Why are tuples immutable?

Nick Coghlan ncoghlan at iinet.net.au
Sat Dec 18 06:51:54 CET 2004


Jeff Shannon wrote:
> That does put a kink in my argument that Python is simply refusing to 
> guess in the face of ambiguity.  I'm still convinced that disallowing 
> lists as dict keys is a good thing, but it leaves me unable to explain 
> why __hash__()-less user-defined classes (which are mutable almost by 
> definition) are allowed.

Because the default definition of equality is *also* based on object id. Since 
the hash and equality are based on the same thing, such classes can be safely 
used as dictionary keys.

As soon as you define __cmp__ or __eq__ Python does *not* supply a default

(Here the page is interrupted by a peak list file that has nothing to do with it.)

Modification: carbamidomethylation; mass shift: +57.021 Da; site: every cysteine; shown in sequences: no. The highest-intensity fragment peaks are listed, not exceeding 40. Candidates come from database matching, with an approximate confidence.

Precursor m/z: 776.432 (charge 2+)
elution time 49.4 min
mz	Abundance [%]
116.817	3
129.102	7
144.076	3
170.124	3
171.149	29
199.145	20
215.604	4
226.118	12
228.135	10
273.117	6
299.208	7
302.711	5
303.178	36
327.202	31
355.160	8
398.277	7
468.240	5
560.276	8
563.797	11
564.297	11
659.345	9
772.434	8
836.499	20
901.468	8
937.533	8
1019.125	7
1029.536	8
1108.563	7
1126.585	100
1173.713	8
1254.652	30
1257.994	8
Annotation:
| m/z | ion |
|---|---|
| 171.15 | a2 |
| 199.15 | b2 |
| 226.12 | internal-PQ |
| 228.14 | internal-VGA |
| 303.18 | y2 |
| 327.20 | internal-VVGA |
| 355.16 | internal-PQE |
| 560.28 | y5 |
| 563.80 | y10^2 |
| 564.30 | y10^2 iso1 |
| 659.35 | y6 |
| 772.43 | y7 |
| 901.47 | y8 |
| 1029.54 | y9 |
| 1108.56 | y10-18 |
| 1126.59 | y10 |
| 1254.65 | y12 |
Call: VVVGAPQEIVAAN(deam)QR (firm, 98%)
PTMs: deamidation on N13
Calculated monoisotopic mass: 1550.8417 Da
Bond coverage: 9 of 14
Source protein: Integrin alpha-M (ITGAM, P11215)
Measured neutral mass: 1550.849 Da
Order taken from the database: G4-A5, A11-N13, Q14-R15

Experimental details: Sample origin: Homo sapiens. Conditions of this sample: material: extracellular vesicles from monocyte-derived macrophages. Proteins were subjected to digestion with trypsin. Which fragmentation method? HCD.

implementation of __hash__ - since it can no longer assume that an identity 
based hash will give a correct answer.

Py> class Hashable: pass
...
Py> hash(Hashable())
10331280
Py> d = {Hashable(): "Hi"}
Py> d
{<__main__.Hashable instance at 0x009DA490>: 'Hi'}
Py> class NotHashable:
...   def __cmp__(self, other):
...     return 0
...
Py> hash(NotHashable())
Traceback (most recent call last):
   File "<stdin>", line 1, in ?
TypeError: unhashable instance
Py> d = {NotHashable(): "Hi"}
Traceback (most recent call last):
   File "<stdin>", line 1, in ?
TypeError: unhashable instance


Although, it looks like new-style classes currently don't apply this rule - you 
get the default hash implementation from object no matter what:

Py> class NotHashable(object):
...   def __cmp__(self, other):
...     return 0
...
Py> hash(NotHashable())
10297264
Py> d = {NotHashable(): "Hi"}
Py> d
{<__main__.NotHashable object at 0x009D1FF0>: 'Hi'}

That may be a bug rather than a feature :)

Cheers,
Nick.

-- 
Nick Coghlan   |   ncoghlan at email.com   |   Brisbane, Australia
---------------------------------------------------------------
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